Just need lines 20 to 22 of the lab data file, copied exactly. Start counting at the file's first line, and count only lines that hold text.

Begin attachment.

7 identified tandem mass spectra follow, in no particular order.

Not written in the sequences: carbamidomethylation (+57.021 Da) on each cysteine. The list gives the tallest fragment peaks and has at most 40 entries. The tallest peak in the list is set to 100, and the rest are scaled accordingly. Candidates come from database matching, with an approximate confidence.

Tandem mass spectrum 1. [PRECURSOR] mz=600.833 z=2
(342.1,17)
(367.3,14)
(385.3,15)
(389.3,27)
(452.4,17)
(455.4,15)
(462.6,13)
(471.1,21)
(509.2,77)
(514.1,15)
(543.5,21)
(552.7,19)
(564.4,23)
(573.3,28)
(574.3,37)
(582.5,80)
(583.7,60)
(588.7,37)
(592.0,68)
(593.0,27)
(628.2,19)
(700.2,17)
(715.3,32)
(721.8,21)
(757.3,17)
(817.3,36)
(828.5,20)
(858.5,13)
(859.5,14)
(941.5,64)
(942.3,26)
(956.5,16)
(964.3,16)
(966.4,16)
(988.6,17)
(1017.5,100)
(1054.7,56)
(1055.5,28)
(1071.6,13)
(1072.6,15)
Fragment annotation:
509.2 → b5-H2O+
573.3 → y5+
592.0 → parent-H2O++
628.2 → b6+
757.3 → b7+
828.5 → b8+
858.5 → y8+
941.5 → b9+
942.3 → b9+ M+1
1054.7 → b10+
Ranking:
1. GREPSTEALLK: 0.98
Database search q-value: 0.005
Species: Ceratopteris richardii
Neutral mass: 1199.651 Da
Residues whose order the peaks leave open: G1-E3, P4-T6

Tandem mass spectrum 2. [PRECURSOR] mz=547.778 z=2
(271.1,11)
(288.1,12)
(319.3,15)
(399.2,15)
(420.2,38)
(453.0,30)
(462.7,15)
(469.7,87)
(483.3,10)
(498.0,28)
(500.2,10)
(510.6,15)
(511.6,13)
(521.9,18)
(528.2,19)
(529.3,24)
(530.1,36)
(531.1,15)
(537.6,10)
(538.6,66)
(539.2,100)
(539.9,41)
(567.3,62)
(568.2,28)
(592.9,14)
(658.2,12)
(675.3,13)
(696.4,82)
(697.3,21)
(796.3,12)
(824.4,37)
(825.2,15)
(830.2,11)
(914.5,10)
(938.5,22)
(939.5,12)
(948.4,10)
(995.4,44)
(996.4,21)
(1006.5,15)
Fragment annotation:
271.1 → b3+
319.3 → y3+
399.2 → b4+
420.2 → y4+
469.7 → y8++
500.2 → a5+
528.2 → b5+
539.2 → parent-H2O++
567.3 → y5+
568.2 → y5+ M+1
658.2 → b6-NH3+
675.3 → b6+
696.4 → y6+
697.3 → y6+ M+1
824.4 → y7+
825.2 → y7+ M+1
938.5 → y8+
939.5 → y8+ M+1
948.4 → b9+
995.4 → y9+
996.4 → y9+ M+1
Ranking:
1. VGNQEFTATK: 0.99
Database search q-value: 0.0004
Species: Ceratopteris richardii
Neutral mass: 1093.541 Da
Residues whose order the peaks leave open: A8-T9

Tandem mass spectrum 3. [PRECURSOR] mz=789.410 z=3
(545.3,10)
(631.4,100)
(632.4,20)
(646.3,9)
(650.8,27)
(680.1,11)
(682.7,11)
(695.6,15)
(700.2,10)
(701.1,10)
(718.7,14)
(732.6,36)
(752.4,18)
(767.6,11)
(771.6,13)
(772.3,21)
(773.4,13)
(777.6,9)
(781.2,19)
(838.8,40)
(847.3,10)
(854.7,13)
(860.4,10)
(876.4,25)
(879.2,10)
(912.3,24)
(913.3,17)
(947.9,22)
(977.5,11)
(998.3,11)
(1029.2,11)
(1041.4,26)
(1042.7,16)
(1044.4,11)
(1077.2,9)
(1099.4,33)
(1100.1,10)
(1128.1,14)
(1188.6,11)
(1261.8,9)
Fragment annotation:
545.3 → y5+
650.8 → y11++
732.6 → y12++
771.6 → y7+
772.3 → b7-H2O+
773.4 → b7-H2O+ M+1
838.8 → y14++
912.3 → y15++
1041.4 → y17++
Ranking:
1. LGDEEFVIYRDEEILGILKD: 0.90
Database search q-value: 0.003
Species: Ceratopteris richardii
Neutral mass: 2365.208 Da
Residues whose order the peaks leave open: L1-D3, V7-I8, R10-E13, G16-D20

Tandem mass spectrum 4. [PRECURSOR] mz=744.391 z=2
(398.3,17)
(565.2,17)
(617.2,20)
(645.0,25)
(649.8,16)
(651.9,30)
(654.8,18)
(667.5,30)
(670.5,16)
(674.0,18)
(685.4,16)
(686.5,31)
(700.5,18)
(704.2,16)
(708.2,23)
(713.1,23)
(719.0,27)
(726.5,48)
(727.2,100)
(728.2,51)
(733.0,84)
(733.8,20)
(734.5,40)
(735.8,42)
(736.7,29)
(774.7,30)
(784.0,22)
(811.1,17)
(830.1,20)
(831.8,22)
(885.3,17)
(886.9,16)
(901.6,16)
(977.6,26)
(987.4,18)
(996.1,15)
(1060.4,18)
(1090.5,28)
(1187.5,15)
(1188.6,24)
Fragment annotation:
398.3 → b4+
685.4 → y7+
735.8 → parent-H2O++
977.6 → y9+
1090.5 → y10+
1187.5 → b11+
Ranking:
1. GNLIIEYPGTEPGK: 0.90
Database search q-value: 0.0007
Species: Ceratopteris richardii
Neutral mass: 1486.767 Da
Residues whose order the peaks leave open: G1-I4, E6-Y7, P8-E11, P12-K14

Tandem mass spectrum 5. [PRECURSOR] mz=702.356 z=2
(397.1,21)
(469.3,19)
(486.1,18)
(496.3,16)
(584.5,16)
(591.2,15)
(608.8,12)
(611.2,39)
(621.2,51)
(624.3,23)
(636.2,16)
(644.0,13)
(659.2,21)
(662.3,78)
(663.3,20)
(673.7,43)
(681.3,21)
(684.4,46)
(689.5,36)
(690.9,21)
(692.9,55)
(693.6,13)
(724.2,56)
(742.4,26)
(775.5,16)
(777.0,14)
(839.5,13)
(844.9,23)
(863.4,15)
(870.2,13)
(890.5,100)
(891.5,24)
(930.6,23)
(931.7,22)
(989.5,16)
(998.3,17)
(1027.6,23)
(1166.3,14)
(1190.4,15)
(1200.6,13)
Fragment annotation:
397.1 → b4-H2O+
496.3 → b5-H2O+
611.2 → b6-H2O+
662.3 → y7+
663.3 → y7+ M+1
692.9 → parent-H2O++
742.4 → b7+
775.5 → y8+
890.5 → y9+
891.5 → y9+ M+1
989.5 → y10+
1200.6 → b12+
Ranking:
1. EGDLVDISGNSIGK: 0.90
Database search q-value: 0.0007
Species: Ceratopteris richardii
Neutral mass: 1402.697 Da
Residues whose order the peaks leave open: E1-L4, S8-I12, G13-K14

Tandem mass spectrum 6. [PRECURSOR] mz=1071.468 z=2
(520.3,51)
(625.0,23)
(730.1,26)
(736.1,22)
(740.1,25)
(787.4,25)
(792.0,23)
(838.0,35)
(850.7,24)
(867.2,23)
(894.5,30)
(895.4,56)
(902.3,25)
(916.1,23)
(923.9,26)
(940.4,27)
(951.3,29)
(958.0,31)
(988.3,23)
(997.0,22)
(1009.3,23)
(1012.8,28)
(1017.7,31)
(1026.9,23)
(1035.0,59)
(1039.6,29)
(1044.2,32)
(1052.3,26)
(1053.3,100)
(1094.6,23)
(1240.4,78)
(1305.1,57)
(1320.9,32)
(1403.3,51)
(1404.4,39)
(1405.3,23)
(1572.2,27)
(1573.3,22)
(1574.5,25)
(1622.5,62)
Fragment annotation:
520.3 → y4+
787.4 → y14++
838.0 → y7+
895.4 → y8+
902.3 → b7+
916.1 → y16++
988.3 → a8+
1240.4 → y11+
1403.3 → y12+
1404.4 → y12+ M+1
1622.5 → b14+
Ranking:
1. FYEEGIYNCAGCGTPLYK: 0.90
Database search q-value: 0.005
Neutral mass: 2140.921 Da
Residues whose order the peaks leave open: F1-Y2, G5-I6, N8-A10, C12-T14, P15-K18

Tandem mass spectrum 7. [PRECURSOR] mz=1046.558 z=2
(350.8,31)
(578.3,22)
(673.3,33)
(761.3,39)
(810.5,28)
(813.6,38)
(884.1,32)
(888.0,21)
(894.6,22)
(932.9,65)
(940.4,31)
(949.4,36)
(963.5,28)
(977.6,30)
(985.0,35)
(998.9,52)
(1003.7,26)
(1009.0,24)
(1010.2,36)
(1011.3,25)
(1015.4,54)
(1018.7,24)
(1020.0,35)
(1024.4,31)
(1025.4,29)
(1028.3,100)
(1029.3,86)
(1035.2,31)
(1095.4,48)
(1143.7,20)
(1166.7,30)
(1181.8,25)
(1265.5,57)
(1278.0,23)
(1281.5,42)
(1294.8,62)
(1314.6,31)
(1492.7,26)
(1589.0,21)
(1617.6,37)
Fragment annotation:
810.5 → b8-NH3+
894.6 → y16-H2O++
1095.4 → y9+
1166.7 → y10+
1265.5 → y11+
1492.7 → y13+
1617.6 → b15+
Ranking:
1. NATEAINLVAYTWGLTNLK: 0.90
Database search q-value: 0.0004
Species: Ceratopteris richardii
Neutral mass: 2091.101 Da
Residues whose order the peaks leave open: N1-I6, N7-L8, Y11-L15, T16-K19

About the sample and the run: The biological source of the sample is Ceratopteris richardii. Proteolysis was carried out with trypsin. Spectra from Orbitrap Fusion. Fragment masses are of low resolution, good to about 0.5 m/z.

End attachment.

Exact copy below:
(583.7,60)
(588.7,37)
(592.0,68)